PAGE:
Waiting for an ambulance
If you have had a heart attack, it's important that you rest while you wait for an ambulance, to avoid unnecessary strain on your heart.
If aspirin is available and you are not allergic to it, slowly chew and then swallow an adult-size tablet (300mg) while you wait for the ambulance.
Aspirin helps to thin your blood and improve blood flow to your heart.
In some cases, a complication called ventricular arrhythmia can cause the heart to stop beating. This is known as sudden cardiac arrest.
Signs and symptoms that suggest a person has gone into cardiac arrest include:
- they appear not to be breathing
- they're not moving
- they don't respond to any stimulation, such as being touched or spoken to
If you think somebody has gone into cardiac arrest and you do not have access to an automated external defibrillator (AED), you should perform chest compressions, as this can help restart the heart.
To do chest compressions on an adult:
- Place the heel of your hand on the breastbone at the centre of the person's chest. Place your other hand on top of your first hand and interlock your fingers.
- Using your body weight (not just your arms), press straight down by 5 to 6cm on their chest.
- Repeat this until an ambulance arrives.
Aim to do 100 to 120 compressions a minute. Watch the video on "hands-only" CPR from the British Heart Foundation.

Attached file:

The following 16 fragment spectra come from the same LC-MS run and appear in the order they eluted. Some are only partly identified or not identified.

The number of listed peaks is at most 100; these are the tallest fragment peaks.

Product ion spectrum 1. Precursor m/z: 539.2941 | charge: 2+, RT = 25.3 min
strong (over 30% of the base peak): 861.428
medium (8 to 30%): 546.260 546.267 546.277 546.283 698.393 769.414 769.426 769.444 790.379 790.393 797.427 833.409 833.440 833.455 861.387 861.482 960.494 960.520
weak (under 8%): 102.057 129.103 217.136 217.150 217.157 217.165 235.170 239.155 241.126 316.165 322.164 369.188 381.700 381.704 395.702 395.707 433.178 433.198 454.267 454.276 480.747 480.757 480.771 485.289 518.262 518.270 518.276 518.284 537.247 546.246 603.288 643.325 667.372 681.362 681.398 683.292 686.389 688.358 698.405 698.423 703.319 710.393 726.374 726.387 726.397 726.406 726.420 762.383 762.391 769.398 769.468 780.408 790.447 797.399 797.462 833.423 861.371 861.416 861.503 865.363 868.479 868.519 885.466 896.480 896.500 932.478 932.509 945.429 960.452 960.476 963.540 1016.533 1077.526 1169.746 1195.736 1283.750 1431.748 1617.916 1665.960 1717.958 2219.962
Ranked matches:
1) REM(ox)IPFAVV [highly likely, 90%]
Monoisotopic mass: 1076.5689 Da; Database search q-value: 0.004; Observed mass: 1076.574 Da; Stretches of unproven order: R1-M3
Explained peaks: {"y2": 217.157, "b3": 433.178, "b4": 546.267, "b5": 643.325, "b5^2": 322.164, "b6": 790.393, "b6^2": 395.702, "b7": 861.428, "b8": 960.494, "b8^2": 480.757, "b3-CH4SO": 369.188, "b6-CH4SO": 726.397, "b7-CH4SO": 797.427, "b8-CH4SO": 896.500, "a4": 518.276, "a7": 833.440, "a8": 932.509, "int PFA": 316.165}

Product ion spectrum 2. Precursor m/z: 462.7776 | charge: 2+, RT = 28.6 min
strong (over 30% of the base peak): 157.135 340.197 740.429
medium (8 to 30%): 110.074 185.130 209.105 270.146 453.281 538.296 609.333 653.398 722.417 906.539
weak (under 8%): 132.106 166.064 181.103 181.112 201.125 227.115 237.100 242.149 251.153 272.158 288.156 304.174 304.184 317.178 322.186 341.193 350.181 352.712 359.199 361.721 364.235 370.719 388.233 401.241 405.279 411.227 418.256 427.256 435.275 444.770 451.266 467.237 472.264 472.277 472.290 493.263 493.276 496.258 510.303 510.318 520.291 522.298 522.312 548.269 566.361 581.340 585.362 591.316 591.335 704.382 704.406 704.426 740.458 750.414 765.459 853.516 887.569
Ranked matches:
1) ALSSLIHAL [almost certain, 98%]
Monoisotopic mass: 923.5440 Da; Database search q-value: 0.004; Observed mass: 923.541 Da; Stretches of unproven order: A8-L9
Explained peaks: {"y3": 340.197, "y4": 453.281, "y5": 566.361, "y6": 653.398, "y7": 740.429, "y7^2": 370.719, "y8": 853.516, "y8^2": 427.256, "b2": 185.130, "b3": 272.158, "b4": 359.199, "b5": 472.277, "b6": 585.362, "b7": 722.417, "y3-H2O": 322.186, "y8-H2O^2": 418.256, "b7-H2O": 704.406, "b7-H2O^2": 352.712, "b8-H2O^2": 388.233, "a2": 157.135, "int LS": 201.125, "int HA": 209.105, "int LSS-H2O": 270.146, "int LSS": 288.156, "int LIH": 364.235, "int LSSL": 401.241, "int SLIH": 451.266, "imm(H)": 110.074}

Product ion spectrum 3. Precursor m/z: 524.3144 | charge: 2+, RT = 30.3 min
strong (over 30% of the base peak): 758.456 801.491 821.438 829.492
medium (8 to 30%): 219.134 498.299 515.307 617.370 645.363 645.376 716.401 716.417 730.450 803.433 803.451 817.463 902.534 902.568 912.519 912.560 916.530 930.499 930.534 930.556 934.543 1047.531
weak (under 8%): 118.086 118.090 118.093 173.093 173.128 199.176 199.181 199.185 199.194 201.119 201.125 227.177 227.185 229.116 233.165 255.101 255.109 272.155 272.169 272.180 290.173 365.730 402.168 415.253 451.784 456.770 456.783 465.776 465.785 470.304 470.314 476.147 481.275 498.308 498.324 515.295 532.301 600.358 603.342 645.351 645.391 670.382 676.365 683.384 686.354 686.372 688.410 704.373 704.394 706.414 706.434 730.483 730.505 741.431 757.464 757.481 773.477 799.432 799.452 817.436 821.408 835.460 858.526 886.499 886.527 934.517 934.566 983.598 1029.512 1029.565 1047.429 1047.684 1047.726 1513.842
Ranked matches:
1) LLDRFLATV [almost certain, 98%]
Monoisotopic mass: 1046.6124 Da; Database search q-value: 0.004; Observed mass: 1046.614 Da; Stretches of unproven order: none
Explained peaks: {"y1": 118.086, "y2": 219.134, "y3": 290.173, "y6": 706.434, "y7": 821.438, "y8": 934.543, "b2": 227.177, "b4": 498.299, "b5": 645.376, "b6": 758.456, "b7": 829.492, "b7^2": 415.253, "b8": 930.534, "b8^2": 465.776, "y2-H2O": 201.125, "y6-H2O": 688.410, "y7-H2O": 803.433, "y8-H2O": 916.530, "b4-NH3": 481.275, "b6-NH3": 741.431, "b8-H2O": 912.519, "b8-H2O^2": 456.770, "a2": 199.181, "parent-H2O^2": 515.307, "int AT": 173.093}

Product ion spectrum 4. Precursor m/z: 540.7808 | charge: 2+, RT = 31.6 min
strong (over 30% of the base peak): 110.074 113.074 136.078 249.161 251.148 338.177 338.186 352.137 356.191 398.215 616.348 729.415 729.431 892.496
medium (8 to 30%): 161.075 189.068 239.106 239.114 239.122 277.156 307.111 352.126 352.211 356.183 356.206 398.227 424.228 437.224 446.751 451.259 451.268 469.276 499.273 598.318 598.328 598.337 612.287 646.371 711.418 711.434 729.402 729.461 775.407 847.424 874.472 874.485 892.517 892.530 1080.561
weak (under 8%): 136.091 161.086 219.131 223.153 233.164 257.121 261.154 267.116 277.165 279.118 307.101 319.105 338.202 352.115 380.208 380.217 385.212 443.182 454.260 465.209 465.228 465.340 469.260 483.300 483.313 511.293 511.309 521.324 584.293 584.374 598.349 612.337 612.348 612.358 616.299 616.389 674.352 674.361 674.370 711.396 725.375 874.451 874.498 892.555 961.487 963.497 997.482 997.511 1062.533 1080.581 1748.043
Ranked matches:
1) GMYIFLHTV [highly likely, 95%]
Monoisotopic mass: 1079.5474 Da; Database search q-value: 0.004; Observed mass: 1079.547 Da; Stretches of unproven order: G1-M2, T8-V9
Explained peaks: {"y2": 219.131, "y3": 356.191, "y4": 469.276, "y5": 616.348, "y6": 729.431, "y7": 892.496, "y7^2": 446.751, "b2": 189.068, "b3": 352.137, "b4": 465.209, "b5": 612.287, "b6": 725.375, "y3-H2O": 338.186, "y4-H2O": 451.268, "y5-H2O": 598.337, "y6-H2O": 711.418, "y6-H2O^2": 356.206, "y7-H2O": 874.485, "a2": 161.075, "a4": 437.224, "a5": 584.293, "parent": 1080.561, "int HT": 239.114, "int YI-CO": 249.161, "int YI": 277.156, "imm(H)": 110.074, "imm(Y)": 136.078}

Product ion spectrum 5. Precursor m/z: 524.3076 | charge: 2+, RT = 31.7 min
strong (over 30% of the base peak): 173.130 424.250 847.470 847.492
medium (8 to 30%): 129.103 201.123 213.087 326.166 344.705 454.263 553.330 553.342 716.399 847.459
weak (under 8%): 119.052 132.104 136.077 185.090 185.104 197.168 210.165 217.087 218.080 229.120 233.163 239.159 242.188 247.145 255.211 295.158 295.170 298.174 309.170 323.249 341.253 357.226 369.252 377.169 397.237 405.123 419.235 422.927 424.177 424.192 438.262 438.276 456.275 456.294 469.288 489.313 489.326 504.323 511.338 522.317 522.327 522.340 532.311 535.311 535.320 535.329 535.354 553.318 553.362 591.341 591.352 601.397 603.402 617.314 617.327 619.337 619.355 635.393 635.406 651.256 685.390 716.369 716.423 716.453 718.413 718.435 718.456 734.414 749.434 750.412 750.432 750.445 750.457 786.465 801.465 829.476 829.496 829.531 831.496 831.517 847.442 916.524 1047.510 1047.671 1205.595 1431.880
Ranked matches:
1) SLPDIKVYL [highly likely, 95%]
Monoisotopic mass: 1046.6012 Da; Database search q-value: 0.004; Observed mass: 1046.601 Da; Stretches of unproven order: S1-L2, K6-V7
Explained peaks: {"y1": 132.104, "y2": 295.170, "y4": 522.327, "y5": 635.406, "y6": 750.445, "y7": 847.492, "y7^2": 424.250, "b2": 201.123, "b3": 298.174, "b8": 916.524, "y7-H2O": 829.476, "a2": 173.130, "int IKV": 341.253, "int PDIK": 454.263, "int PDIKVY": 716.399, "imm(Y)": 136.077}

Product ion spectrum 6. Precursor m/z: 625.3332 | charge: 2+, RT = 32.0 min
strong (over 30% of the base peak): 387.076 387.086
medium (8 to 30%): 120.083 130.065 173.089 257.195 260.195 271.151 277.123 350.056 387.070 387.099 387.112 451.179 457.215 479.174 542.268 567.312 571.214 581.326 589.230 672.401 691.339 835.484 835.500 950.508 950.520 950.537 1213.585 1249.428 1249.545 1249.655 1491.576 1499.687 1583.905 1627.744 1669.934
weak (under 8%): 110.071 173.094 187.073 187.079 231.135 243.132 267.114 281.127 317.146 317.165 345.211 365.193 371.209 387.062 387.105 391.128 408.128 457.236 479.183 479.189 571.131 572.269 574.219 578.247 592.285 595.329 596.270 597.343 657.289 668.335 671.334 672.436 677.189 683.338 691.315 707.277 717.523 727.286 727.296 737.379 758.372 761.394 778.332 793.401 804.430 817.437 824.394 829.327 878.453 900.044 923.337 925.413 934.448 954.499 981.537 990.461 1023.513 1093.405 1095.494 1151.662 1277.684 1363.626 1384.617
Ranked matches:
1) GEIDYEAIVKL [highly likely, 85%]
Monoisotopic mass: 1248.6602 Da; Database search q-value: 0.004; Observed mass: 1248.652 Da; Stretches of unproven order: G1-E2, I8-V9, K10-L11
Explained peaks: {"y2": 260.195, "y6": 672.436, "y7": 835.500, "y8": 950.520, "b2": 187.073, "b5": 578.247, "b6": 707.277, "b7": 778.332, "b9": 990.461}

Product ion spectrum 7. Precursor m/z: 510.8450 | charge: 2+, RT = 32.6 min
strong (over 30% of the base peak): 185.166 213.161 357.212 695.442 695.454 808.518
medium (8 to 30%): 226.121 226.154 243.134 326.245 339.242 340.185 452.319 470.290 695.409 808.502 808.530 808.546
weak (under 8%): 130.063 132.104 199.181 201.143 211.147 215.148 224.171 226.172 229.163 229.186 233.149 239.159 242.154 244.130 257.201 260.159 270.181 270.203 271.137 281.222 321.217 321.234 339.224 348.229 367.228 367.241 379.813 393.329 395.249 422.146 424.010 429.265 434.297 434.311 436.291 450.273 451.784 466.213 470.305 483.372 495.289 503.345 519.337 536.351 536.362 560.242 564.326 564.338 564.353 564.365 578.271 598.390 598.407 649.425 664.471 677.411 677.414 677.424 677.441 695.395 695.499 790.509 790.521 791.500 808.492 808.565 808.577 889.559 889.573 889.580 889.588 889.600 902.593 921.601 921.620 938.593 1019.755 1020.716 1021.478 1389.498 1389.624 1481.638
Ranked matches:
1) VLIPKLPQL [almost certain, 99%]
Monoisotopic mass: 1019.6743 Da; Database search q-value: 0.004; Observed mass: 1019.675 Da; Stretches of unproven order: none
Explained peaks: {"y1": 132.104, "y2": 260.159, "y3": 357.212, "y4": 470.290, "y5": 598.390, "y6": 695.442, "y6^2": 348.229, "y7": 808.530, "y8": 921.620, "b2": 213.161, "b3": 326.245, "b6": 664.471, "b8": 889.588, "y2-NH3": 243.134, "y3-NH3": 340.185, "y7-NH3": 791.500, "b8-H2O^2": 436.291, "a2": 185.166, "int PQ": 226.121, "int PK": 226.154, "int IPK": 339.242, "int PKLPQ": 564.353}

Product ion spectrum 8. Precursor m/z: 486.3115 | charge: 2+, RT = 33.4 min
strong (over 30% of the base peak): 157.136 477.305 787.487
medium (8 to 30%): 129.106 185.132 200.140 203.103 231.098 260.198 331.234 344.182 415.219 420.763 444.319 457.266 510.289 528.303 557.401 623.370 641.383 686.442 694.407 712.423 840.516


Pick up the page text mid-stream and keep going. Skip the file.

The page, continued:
Find out about how to resuscitate a child.
Automated external defibrillator (AED)
If you have access to an AED, you should use it. An AED is a safe, portable electrical device that most large organisations keep as part of first aid equipment.
It helps to establish a regular heartbeat during a cardiac arrest by monitoring the person's heartbeat and giving them an electric shock if necessary.
Find out more about and AED from the Arrhythmia Alliance.
Angina and heart attacks
Angina is a syndrome (a collection of symptoms caused by an underlying health condition) caused by the supply of oxygen-rich blood to the heart becoming restricted.
People with angina can experience similar symptoms to a heart attack, but they usually happen during exercise and pass within a few minutes.
However, occasionally, people with angina can have a heart attack. It's important to recognise the difference between the symptoms of angina and those of a heart attack. The best way to do this is to remember that the symptoms of angina can be controlled with medicine, but symptoms of a heart attack cannot.
If you have angina, you may have been prescribed medicine (glyceryl trinitrate) that improves your symptoms within 5 minutes. If the first dose does not work, a second dose can be taken after 5 minutes, and a third dose after a further 5 minutes.
If the pain persists, despite taking 3 doses of glyceryl trinitrate over 15 minutes, call 999 and ask for an ambulance.